The first large burning came on 6 May 1933. The German Student Union made an organized attack on Dr. Magnus Hirschfeld’s Institute of Sex Research. Its library and archives of around 20,000 books and journals were publicly hauled out and burned in the street. Its collection included unique works on intersexuality, homosexuality, and transgender topics.

Joseph Goebbels
Reich Minister of Propaganda
By Bundesarchiv, Bild 119-2406-01 / CC-BY-SA 3.0, CC BY-SA 3.0 de,

On May 10, 1933, the students burned upwards of 25,000 volumes of “un-German” books in the square at the State Opera, Berlin. This action began an era of inflexible state censorship. In many other university towns, nationalist students marched in torch-lit parades against the “un-German” spirit. The scripted rituals of this night called for high Nazi officials, professors, rectors, and student leaders to address the participants and spectators. At the meeting places, students threw the pillaged, banned books into the bonfires with a great joyous ceremony that included live music, singing, “fire oaths,” and incantations. In Berlin, around 40,000 people heard Joseph Goebbels deliver a fiery address: “No to decadence and moral corruption!” Goebbels told the crowd. “Yes [sic] to decency and morality in family and state! I consign to the flames the writings of Heinrich Mann, Ernst Glaeser, Erich Kästner.”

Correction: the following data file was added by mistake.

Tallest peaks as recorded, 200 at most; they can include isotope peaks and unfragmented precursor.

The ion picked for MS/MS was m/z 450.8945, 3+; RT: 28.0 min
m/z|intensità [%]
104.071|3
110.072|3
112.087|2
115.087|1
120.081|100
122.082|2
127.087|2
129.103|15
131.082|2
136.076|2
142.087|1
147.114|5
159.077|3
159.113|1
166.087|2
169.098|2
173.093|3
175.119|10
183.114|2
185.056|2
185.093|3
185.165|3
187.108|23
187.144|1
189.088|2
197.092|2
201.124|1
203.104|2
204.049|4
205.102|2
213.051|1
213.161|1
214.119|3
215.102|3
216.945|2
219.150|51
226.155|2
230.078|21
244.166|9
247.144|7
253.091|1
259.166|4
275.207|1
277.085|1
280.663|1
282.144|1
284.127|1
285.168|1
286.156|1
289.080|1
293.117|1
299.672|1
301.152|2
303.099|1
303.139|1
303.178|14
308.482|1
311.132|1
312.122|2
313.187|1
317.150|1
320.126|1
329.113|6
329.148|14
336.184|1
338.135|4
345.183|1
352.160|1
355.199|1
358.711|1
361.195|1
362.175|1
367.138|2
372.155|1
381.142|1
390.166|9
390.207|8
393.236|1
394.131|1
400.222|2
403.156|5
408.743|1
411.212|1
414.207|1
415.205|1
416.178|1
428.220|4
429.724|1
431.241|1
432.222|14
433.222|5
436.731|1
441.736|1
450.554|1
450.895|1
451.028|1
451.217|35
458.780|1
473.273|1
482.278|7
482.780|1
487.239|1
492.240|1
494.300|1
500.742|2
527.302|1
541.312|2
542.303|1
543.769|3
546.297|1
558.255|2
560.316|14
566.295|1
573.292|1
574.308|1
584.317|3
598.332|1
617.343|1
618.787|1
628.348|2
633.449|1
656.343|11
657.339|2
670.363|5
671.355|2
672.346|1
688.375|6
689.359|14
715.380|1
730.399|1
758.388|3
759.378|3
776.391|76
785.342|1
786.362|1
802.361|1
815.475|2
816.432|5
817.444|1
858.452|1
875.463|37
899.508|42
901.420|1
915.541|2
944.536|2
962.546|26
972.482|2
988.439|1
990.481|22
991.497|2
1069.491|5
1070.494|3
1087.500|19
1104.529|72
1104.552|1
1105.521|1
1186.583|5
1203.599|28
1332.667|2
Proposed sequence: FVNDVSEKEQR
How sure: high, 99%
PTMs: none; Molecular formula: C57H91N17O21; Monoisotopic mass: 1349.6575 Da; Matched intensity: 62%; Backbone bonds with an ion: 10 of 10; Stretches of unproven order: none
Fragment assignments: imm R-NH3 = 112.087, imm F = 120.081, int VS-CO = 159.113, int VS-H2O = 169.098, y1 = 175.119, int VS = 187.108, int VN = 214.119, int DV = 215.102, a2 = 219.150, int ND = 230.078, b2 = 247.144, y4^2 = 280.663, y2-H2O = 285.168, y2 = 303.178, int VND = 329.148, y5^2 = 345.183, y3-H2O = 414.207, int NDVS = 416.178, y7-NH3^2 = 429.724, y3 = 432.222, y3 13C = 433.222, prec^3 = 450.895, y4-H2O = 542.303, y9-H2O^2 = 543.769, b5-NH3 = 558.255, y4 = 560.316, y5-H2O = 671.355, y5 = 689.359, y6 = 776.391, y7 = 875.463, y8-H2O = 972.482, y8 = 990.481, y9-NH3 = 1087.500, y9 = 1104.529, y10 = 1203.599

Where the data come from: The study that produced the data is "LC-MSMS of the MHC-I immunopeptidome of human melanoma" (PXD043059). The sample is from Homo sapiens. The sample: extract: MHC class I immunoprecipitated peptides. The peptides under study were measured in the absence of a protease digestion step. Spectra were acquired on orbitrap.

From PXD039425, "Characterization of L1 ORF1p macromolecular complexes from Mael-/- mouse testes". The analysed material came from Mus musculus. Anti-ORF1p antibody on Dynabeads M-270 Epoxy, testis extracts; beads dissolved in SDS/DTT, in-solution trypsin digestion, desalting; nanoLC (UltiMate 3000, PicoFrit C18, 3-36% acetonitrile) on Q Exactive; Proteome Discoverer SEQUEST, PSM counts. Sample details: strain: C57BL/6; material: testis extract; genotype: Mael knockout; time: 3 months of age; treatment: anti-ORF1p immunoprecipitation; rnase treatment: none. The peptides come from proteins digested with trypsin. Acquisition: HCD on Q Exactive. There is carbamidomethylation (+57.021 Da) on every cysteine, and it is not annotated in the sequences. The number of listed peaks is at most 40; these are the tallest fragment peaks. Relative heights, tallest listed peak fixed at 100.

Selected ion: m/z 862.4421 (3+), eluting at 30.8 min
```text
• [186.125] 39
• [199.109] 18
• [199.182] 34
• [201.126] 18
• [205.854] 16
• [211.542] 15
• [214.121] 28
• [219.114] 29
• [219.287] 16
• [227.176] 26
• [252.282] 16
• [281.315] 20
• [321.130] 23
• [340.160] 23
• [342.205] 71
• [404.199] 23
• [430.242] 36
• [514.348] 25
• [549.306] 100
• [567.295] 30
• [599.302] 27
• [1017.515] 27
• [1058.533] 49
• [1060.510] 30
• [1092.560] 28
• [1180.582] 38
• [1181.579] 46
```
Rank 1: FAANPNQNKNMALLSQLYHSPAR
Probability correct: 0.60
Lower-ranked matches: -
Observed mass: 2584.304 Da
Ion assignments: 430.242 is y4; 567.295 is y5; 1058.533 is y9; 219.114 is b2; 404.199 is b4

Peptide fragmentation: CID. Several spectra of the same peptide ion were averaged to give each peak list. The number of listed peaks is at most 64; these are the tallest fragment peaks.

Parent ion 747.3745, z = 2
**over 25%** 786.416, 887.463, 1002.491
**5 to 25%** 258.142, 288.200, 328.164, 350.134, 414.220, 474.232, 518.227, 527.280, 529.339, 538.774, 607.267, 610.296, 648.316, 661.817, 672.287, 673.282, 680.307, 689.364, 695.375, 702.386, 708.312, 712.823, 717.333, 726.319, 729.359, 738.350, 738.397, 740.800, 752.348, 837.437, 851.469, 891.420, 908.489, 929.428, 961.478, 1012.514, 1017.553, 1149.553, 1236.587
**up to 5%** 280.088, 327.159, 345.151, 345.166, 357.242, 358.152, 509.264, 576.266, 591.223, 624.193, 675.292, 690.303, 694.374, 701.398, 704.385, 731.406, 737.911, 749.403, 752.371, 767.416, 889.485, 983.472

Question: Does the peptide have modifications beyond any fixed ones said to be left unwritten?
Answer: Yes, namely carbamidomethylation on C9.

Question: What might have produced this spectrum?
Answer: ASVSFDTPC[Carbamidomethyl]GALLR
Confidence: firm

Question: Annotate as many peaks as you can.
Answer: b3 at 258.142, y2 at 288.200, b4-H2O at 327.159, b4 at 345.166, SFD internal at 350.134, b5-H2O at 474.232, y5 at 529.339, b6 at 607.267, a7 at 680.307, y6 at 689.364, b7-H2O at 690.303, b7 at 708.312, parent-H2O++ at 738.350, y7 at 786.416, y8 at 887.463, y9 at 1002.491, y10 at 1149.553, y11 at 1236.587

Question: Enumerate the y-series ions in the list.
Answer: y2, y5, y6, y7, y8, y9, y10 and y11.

All of the following types of literature, as described by the Nazis, were to be banned:

  • The works of traitors, emigrants, and authors from foreign countries who believe they can attack and denigrate the new Germany